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Sunday, May 26, 2024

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Sober & Thriving: Heidi Licious

If you’re a regular on the London gay scene, you will know Heidi Licious. It’s impossible not to be struck by her trademark cartoonish drag and ebullient character. The Adelaide-born icon is marking thirty years of drag with a non-alcoholic toast because she is now six years alcohol and drug-free, and helping others…

Interview by Jason Reid.

I start by asking why she gave up when she did, was there a catalyst of sorts?

“My health had suffered dramatically. I don’t think I was ever aware that I had a drug problem. Drinks were free, drugs were free, and everyone gave me stuff. It was just part and parcel of being on the scene. I guess it started out slowly: a night became a weekend, and a weekend became more than a few days, and in the end, it was constant partying. I was having fun, but I never gave myself a chance to comedown.”

“It was basically give up, or die. I was really at that point.” Heidi explains frankly.

Although Heidi was enjoying constant partying, the physical and mental effects of a diet of alcohol and drugs started to take their toll.

“I had no kind of reality of what was going on. You don’t emotionally connect with people. It’s all crazy, frivolous stuff. Meeting new people all the time, getting deep, and a couple of days later never speaking to or seeing them again.”

There’s a sense of relief in Heidi’s voice as she proudly tells me she’s now six years clean. It’s an incredible feat, to come from where she was. The word inspirational is so often overused, but it’s truly apt in Heidi’s case.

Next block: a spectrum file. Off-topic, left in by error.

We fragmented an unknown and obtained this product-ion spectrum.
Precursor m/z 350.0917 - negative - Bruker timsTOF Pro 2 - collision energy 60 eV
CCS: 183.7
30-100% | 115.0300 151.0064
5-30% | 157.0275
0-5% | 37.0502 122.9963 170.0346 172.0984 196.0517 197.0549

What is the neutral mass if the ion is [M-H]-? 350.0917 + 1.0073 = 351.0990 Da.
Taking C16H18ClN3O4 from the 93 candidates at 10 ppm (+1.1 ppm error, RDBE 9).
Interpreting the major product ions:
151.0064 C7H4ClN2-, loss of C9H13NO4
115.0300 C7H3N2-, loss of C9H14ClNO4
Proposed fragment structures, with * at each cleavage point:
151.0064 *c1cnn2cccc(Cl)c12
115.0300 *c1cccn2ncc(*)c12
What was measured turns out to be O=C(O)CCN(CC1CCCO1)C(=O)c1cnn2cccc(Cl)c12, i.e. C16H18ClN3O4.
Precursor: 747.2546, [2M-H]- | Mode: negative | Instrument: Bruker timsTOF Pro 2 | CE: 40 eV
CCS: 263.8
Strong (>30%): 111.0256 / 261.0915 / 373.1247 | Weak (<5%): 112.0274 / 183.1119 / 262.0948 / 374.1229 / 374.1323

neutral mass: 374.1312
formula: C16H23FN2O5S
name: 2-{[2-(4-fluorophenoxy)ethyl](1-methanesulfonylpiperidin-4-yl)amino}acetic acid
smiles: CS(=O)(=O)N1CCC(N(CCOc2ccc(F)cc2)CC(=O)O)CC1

After taking a year out to “find her way”, Heidi tentatively returned to doing what she loved; starting with DJing at the Duke of Wellington once a week. Now she has much more work.

Heidi 2

I inquire as to how Heidi stays sober…

“It gets easier as time goes on. The longer I’m clean, the easier it becomes to want to stay clean. I’ve found a group of friends who are also sober, and that really helps. Meeting are very helpful as well. Crucially, for me, one is too many and a thousand is never enough. So I know if I have even one drink, it could end up being a thousand because I just can’t stop. It’s all or nothing.”

Heidi now works as a sobriety angel at Jodie Harsh’s Feel It club night every Friday. Its something she’s very proud of, and rightly so. I think it’s an initiative that should be expanded. Perhaps with Heidi at the helm.

“We let people know that I’m there, so if they want to come to the party drug-free or alcohol-free, they will know someone who’s in the same boat, someone they can talk to. It does feel a little bit groundbreaking. I don’t know if other clubs have done this before? I’ve not heard of it.

“Sometimes people approach me who think they may have a problem. I give them my Instagram so we can chat another time when they’re not high” she laughs.

We continue by talking about the importance of the sobriety angel role, and advice for those who are struggling with alcohol and substance abuse.

“Being a sobriety angel is fun, and it’s nice to be surrounded by young LGBT people. It’s also very enriching. I look at these young kids, and I’ve been there, done it all. I don’t feel like I missed out on anything because I did everything that I wanted to do.

“For people reading this who are struggling, there are some great gay programmes around. Or contact me through my Instagram @heidiliscious. I’m more than happy to help”

Wrapping up the interview, Heidi tells me how her day-to-day life has changed for the better:

“I’ve got so much energy now. I feel like the longer I stay clean, the better it gets. Everything just gets better and better. I’m able to do my work better, and I get more work. It’s brilliant. And to look out for other people is so important”

For help and support with the issues raised in this article, contact London Friend: londonfriend.org.uk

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